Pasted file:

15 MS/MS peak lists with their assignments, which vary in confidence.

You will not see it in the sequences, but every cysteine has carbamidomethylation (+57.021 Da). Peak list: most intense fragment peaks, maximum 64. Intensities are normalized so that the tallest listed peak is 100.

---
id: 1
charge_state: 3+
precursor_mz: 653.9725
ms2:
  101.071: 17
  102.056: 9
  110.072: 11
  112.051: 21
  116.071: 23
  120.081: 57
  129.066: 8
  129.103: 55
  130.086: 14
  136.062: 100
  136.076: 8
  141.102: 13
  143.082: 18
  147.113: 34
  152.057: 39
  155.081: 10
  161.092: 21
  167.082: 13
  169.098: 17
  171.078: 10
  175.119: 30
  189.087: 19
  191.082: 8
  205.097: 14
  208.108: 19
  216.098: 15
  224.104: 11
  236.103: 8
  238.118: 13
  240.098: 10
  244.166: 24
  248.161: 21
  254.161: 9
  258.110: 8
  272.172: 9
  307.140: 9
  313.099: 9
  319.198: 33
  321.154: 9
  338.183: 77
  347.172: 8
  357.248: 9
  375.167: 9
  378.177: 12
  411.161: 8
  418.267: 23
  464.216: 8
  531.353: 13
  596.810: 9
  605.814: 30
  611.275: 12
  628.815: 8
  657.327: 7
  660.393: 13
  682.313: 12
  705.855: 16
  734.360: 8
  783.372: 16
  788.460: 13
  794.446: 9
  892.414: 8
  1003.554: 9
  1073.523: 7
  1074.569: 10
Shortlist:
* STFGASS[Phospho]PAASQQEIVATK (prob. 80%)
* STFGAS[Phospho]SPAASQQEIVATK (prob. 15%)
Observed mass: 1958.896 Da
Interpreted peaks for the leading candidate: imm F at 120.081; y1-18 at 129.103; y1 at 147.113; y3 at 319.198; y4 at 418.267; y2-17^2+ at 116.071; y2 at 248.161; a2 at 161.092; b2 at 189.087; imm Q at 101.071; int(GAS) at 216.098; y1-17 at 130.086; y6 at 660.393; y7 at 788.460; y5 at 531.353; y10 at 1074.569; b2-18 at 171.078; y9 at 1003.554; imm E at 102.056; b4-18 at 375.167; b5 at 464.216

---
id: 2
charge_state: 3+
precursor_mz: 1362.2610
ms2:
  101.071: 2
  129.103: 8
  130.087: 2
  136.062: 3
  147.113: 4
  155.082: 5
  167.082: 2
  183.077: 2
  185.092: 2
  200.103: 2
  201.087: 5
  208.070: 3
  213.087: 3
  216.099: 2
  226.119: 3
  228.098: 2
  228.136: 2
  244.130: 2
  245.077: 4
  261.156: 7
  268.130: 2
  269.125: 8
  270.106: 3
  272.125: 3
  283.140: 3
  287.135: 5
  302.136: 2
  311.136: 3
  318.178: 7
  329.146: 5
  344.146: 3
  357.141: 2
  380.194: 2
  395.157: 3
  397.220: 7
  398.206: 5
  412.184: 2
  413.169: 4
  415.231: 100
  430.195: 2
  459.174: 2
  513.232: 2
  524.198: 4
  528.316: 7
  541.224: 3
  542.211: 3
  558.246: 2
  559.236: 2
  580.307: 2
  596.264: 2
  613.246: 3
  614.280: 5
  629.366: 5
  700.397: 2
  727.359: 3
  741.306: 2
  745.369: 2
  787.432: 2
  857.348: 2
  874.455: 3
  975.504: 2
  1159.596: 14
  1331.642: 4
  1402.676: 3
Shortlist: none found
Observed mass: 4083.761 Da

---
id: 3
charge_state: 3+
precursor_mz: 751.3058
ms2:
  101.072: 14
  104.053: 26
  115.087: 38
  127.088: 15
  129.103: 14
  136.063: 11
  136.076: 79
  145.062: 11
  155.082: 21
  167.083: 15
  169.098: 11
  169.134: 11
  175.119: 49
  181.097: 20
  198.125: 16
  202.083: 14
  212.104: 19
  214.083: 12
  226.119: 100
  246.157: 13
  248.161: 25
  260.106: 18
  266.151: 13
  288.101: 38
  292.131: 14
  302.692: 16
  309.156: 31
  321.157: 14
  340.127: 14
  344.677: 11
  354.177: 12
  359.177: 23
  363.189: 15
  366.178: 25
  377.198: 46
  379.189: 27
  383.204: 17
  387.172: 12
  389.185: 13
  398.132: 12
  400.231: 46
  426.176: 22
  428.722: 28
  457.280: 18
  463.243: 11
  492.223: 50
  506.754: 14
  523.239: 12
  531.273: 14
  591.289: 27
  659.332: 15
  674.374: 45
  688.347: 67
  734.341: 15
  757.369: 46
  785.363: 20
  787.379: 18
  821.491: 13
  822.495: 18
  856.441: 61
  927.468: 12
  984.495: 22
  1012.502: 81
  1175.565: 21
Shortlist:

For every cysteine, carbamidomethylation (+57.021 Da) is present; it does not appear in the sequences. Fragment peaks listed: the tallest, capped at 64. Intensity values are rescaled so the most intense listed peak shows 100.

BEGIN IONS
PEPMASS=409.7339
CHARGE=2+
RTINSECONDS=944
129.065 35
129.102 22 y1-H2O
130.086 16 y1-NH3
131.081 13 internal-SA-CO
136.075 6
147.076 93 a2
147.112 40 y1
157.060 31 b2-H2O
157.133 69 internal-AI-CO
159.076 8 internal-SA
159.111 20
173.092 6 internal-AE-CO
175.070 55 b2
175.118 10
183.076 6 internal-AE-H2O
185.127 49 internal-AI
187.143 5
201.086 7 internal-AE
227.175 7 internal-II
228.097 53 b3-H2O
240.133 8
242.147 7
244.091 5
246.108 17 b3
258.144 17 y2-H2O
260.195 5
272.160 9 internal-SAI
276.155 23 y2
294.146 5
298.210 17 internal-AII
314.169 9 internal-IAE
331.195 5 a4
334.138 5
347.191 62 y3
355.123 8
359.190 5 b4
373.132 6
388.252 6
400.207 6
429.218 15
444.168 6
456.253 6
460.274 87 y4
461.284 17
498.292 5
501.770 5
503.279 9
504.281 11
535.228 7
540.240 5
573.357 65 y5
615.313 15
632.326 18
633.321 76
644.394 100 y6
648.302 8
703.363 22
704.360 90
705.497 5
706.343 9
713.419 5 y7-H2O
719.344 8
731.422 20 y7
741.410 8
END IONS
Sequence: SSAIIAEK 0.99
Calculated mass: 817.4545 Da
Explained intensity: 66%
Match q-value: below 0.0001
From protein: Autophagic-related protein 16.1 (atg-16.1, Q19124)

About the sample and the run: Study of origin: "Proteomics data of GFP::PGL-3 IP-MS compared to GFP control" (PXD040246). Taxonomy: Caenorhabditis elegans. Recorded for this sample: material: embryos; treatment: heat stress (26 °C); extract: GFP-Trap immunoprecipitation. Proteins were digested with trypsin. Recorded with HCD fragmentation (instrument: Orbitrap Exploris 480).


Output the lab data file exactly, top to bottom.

15 MS/MS peak lists with their assignments, which vary in confidence.

You will not see it in the sequences, but every cysteine has carbamidomethylation (+57.021 Da). Peak list: most intense fragment peaks, maximum 64. Intensities are normalized so that the tallest listed peak is 100.

---
id: 1
charge_state: 3+
precursor_mz: 653.9725
ms2:
  101.071: 17
  102.056: 9
  110.072: 11
  112.051: 21
  116.071: 23
  120.081: 57
  129.066: 8
  129.103: 55
  130.086: 14
  136.062: 100
  136.076: 8
  141.102: 13
  143.082: 18
  147.113: 34
  152.057: 39
  155.081: 10
  161.092: 21
  167.082: 13
  169.098: 17
  171.078: 10
  175.119: 30
  189.087: 19
  191.082: 8
  205.097: 14
  208.108: 19
  216.098: 15
  224.104: 11
  236.103: 8
  238.118: 13
  240.098: 10
  244.166: 24
  248.161: 21
  254.161: 9
  258.110: 8
  272.172: 9
  307.140: 9
  313.099: 9
  319.198: 33
  321.154: 9
  338.183: 77
  347.172: 8
  357.248: 9
  375.167: 9
  378.177: 12
  411.161: 8
  418.267: 23
  464.216: 8
  531.353: 13
  596.810: 9
  605.814: 30
  611.275: 12
  628.815: 8
  657.327: 7
  660.393: 13
  682.313: 12
  705.855: 16
  734.360: 8
  783.372: 16
  788.460: 13
  794.446: 9
  892.414: 8
  1003.554: 9
  1073.523: 7
  1074.569: 10
Shortlist:
* STFGASS[Phospho]PAASQQEIVATK (prob. 80%)
* STFGAS[Phospho]SPAASQQEIVATK (prob. 15%)
Observed mass: 1958.896 Da
Interpreted peaks for the leading candidate: imm F at 120.081; y1-18 at 129.103; y1 at 147.113; y3 at 319.198; y4 at 418.267; y2-17^2+ at 116.071; y2 at 248.161; a2 at 161.092; b2 at 189.087; imm Q at 101.071; int(GAS) at 216.098; y1-17 at 130.086; y6 at 660.393; y7 at 788.460; y5 at 531.353; y10 at 1074.569; b2-18 at 171.078; y9 at 1003.554; imm E at 102.056; b4-18 at 375.167; b5 at 464.216

---
id: 2
charge_state: 3+
precursor_mz: 1362.2610
ms2:
  101.071: 2
  129.103: 8
  130.087: 2
  136.062: 3
  147.113: 4
  155.082: 5
  167.082: 2
  183.077: 2
  185.092: 2
  200.103: 2
  201.087: 5
  208.070: 3
  213.087: 3
  216.099: 2
  226.119: 3
  228.098: 2
  228.136: 2
  244.130: 2
  245.077: 4
  261.156: 7
  268.130: 2
  269.125: 8
  270.106: 3
  272.125: 3
  283.140: 3
  287.135: 5
  302.136: 2
  311.136: 3
  318.178: 7
  329.146: 5
  344.146: 3
  357.141: 2
  380.194: 2
  395.157: 3
  397.220: 7
  398.206: 5
  412.184: 2
  413.169: 4
  415.231: 100
  430.195: 2
  459.174: 2
  513.232: 2
  524.198: 4
  528.316: 7
  541.224: 3
  542.211: 3
  558.246: 2
  559.236: 2
  580.307: 2
  596.264: 2
  613.246: 3
  614.280: 5
  629.366: 5
  700.397: 2
  727.359: 3
  741.306: 2
  745.369: 2
  787.432: 2
  857.348: 2
  874.455: 3
  975.504: 2
  1159.596: 14
  1331.642: 4
  1402.676: 3
Shortlist: none found
Observed mass: 4083.761 Da

---
id: 3
charge_state: 3+
precursor_mz: 751.3058
ms2:
  101.072: 14
  104.053: 26
  115.087: 38
  127.088: 15
  129.103: 14
  136.063: 11
  136.076: 79
  145.062: 11
  155.082: 21
  167.083: 15
  169.098: 11
  169.134: 11
  175.119: 49
  181.097: 20
  198.125: 16
  202.083: 14
  212.104: 19
  214.083: 12
  226.119: 100
  246.157: 13
  248.161: 25
  260.106: 18
  266.151: 13
  288.101: 38
  292.131: 14
  302.692: 16
  309.156: 31
  321.157: 14
  340.127: 14
  344.677: 11
  354.177: 12
  359.177: 23
  363.189: 15
  366.178: 25
  377.198: 46
  379.189: 27
  383.204: 17
  387.172: 12
  389.185: 13
  398.132: 12
  400.231: 46
  426.176: 22
  428.722: 28
  457.280: 18
  463.243: 11
  492.223: 50
  506.754: 14
  523.239: 12
  531.273: 14
  591.289: 27
  659.332: 15
  674.374: 45
  688.347: 67
  734.341: 15
  757.369: 46
  785.363: 20
  787.379: 18
  821.491: 13
  822.495: 18
  856.441: 61
  927.468: 12
  984.495: 22
  1012.502: 81
  1175.565: 21
Shortlist:

For every cysteine, carbamidomethylation (+57.021 Da) is present; it does not appear in the sequences. Fragment peaks listed: the tallest, capped at 64. Intensity values are rescaled so the most intense listed peak shows 100.

BEGIN IONS
PEPMASS=409.7339
CHARGE=2+
RTINSECONDS=944
129.065 35
129.102 22 y1-H2O
130.086 16 y1-NH3
131.081 13 internal-SA-CO
136.075 6
147.076 93 a2
147.112 40 y1
157.060 31 b2-H2O
157.133 69 internal-AI-CO
159.076 8 internal-SA
159.111 20
173.092 6 internal-AE-CO
175.070 55 b2
175.118 10
183.076 6 internal-AE-H2O
185.127 49 internal-AI
187.143 5
201.086 7 internal-AE
227.175 7 internal-II
228.097 53 b3-H2O
240.133 8
242.147 7
244.091 5
246.108 17 b3
258.144 17 y2-H2O
260.195 5
272.160 9 internal-SAI
276.155 23 y2
294.146 5
298.210 17 internal-AII
314.169 9 internal-IAE
331.195 5 a4
334.138 5
347.191 62 y3
355.123 8
359.190 5 b4
373.132 6
388.252 6
400.207 6
429.218 15
444.168 6
456.253 6
460.274 87 y4
461.284 17
498.292 5
501.770 5
503.279 9
504.281 11
535.228 7
540.240 5
573.357 65 y5
615.313 15
632.326 18
633.321 76
644.394 100 y6
648.302 8
703.363 22
704.360 90
705.497 5
706.343 9
713.419 5 y7-H2O
719.344 8
731.422 20 y7
741.410 8
END IONS
Sequence: SSAIIAEK 0.99
Calculated mass: 817.4545 Da
Explained intensity: 66%
Match q-value: below 0.0001
From protein: Autophagic-related protein 16.1 (atg-16.1, Q19124)

About the sample and the run: Study of origin: "Proteomics data of GFP::PGL-3 IP-MS compared to GFP control" (PXD040246). Taxonomy: Caenorhabditis elegans. Recorded for this sample: material: embryos; treatment: heat stress (26 °C); extract: GFP-Trap immunoprecipitation. Proteins were digested with trypsin. Recorded with HCD fragmentation (instrument: Orbitrap Exploris 480).